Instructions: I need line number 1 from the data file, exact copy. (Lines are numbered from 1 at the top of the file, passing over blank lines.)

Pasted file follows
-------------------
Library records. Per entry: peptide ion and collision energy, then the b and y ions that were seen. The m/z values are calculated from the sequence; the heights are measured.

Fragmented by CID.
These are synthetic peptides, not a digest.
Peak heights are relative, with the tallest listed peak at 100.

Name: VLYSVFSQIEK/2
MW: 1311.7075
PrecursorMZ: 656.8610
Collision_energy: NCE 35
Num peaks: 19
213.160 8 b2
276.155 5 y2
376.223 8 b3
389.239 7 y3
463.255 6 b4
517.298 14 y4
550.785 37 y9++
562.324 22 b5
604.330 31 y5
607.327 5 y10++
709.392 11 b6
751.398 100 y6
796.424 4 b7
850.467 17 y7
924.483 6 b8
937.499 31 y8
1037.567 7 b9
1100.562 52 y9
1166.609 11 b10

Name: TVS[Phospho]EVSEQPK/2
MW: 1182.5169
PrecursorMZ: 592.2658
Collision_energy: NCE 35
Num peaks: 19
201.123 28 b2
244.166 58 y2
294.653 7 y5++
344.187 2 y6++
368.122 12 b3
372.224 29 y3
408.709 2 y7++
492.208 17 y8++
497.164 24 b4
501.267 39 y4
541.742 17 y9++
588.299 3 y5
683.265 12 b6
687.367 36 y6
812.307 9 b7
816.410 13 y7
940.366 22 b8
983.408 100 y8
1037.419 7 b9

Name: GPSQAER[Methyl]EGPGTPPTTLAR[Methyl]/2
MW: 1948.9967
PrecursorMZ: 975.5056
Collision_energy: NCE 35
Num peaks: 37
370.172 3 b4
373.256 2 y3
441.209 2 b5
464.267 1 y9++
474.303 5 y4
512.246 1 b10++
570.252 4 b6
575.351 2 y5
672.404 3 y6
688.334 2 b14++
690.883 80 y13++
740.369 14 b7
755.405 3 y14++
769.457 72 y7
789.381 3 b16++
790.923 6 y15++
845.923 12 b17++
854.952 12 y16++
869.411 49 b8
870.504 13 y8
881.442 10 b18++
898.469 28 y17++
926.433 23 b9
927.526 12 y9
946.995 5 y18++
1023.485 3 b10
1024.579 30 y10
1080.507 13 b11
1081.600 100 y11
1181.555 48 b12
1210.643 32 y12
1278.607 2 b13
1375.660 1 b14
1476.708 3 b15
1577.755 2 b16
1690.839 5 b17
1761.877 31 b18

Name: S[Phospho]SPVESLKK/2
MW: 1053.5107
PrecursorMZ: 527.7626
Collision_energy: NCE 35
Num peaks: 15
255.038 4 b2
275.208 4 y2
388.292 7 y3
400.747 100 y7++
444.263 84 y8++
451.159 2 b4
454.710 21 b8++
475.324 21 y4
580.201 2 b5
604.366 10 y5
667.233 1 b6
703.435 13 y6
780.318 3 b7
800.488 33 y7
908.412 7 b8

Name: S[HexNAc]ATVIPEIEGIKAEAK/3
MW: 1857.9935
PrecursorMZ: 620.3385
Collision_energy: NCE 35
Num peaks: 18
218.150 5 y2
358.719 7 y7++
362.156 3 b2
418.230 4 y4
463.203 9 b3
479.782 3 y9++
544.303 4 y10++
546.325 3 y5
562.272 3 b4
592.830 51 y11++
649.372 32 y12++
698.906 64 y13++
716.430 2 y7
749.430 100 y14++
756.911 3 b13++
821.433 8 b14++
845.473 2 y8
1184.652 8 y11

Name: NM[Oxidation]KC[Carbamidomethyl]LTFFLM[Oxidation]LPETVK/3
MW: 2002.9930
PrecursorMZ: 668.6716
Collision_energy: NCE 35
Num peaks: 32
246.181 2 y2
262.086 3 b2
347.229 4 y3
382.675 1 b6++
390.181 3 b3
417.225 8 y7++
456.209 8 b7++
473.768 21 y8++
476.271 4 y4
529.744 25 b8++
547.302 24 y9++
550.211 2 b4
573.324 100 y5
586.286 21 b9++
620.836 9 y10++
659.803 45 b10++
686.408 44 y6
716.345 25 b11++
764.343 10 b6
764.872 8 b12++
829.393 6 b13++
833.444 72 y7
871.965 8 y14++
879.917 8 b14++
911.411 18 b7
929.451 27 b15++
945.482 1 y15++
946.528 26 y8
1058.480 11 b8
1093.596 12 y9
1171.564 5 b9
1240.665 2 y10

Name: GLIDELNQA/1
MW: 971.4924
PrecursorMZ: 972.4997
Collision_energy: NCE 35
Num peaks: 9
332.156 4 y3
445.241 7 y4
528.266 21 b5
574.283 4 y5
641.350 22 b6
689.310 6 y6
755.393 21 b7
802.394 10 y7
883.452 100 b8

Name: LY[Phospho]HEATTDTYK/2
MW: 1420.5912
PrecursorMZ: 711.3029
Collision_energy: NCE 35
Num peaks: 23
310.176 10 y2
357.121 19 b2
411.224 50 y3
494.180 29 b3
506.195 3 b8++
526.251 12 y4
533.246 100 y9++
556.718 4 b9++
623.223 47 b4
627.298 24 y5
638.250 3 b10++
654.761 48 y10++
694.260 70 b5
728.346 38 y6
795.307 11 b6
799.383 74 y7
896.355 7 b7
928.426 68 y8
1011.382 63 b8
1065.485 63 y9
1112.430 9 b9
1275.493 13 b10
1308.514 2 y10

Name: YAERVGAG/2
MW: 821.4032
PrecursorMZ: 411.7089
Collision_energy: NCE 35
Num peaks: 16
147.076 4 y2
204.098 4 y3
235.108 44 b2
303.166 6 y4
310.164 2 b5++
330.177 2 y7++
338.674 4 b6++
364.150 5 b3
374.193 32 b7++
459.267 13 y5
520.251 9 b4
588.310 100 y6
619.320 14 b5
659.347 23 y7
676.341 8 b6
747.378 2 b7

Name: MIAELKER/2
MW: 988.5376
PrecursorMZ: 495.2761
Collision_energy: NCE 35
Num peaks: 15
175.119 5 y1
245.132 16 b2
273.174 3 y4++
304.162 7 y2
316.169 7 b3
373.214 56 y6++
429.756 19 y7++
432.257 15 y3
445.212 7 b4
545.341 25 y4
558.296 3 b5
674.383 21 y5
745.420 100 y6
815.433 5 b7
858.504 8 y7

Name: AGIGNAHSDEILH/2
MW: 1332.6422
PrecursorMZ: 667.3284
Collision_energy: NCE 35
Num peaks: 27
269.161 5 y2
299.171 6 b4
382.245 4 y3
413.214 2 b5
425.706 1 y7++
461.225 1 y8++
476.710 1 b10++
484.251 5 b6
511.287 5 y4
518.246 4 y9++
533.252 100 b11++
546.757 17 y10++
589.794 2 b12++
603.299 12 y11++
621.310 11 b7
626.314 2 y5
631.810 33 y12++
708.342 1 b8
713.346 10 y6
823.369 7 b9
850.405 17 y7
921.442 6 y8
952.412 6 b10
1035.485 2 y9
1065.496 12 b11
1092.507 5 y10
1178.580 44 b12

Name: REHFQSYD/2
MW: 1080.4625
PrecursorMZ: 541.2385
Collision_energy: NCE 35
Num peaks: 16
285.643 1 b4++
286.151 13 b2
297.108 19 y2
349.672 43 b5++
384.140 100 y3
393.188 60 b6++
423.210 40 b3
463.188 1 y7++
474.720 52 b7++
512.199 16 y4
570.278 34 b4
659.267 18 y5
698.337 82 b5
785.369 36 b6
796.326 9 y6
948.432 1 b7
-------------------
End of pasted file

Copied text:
Library records. Per entry: peptide ion and collision energy, then the b and y ions that were seen. The m/z values are calculated from the sequence; the heights are measured.